During World War I Rubner became very active in the field of national nutrition. He investigated the shift in food consumption resulting from urbanization and other changes in German life (1913–1914). In 1918 Rubner studied in detail the disastrous effects on Germany’s civilian population of the blockade maintained by the Allies beyond the end of the war. In his last years Rubner related the results of his research in nutrition and metabolism to very general human problems. He spoke before the Prussian Academy of Sciences in Berlin on world nutrition—past, present, and future (1928); on man’s struggle for life (1928); and on the “enemies of mankind”: malnutrition, disease, hunger, poor living conditions, and poor health care (1932).
Rubner possessed a rough manner, a notorious taciturnity, and a sarcastic sense of humor. As an investigator he was scrupulously exact in his measurements and inventive in the construction of proper apparatus (a nutrient calorimeter and an animal calorimeter, among many others). His achievements led to his election to the scientific academies of Munich, Vienna, Oslo, Washington, D.C., Stockholm, and Uppsala. In 1910–1911 he was rector of the University of Berlin.
I. Original Works. Rubner’s writings include “Die Vertretungswerthe der hauptsächlichsten organischen Nahrungsstoffe im Thierkörper,” in Zeitschrift für Biologie, 19 (1883), 313–396; “Biologische Gesetze,” in Jahresberichte der Universität Marbrng (1887); “Die Queue der thierischen Wärme,” in Zeitschrift für Biologie, 30 (1894), 73–142; Gesetze des Energieverbrauchs bei der Ernährung (Leipzi–Vienna, 1902); Das Problem der Lebensdauer und seine Beziehungen zu Wachstum and zu Ernährung (Munich–Berlin, 1908); Volksernährungsfragen (Leipzig, 1908); Kraft und Stoff im Haushalt der Natur (Leipzig, 1909); Die Ernährungsphysiologie der Hefezelle bei alkoholischer Gärung (Leipzig, 1913); Wandlungen in der Volksernährung (Leipzig, 1913); über moderne Ernährungsformen (Munich–Berlin, 1914); “Der Kampf des Menschen um das Leben,” in Sitzungsberichte der Preussischen Akademie der Wissenschaften zu Berlin (1928), Ixviii-cvi; “Die Welternährung in Vergangenheit, Gegenwart und Zukunft,” ibid., Phys횪.math. Kl. (1928), 159–183; “Ernstes und Heiteres aus meinem Leben,” in Deutsche medizinische Wochenschrift, 56 (1930), 1099–1101, 1138–1140; and “Die Feinde der Menschheit,” in Sitzungsberichte der Preussischen Akademie der Wissenschaften, Phys.-math. Kl. (1932), 329–335.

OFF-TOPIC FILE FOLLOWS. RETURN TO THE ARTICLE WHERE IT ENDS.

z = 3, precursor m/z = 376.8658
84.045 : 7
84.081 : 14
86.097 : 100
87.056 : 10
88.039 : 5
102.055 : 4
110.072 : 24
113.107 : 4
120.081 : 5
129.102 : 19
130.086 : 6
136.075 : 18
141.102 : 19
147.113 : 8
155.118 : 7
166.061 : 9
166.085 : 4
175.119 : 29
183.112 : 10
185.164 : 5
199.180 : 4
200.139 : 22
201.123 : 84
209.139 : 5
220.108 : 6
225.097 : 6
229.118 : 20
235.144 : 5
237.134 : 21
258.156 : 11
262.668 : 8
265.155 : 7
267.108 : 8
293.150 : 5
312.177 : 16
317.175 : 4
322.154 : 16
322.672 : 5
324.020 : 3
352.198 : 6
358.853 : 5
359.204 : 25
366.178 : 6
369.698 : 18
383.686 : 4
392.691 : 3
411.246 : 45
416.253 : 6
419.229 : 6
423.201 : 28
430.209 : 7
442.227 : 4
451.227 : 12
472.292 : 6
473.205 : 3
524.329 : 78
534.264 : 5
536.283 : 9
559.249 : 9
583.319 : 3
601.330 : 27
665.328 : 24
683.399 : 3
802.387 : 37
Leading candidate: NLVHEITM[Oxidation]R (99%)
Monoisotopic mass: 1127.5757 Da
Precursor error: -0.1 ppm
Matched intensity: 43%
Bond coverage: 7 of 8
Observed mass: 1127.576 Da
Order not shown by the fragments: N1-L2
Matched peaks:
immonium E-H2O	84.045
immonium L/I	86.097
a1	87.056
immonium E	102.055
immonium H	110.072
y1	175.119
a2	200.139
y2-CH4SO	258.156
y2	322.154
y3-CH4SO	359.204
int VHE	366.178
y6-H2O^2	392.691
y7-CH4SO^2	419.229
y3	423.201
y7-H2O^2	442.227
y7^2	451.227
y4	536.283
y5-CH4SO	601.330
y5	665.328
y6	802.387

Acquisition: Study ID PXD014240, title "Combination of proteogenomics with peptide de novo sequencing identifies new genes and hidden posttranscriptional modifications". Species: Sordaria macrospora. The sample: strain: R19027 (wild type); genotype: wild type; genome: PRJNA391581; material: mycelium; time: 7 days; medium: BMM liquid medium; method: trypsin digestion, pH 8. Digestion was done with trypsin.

II. Secondary Literature. See E. Atzler, “Worte des Gedenkens für Max Rubner,” in Arbeitsphysiologie, 5 (1932), 497–499; R. Fick, “Gedächtnisrede auf Max Rubner,” in Sitzungsberichte der Preussischen Akademie der Wissenschaften zu Berlin (1932), meeting of 30 June; E. Grafe, “Zum Tode von Max Rubner,” in Medizinische Klinik, 28 (1932), 740–741; Karl Kisskalt, “Zu Rubners 100. Geburtstag,” in Archiv für Hygiene und Bakteriologie, 138 (1954), 235; K. E. Rothschuh, Entwicklungsgeschichte physiologischer Probleme in Tabellenform (Munich, 1952), 33–41; Geschichte der Physiologie (Berlin-Heidelberg, 1953), 182–183; and Physiologie. Der Wandel ihter Konzepte, Probleme und Methoden (Freiburg-Munich, 1968), 290–293; Oscar Spitta, “Max Rubner zum Gedächtnis,” in Zentralblatt für die gesamte Hygiene und ihre Grenzgebiete, 27 , no. 3 (1932), 160a–160f; H. Steudel, “Max Rubner †,” in Forschungen und Fortschritte, 8 (1932), 203–204; and “Zum Tode von Geheimrat Rubner,” in Die Medizinische Welt, 6 (1932), 724; and K. Thomas, “Max Rubner,” in Deutsche medizinische Wochenschrift, 50 (1924), 727; “Max Rubner,” in Mitteilungen der Max횪Planck-Gesellschaft (1954), 63–68; and “Erinnerungen an Max Rubner,” ibid., (1960), 91–111.
K. E. Rothschuh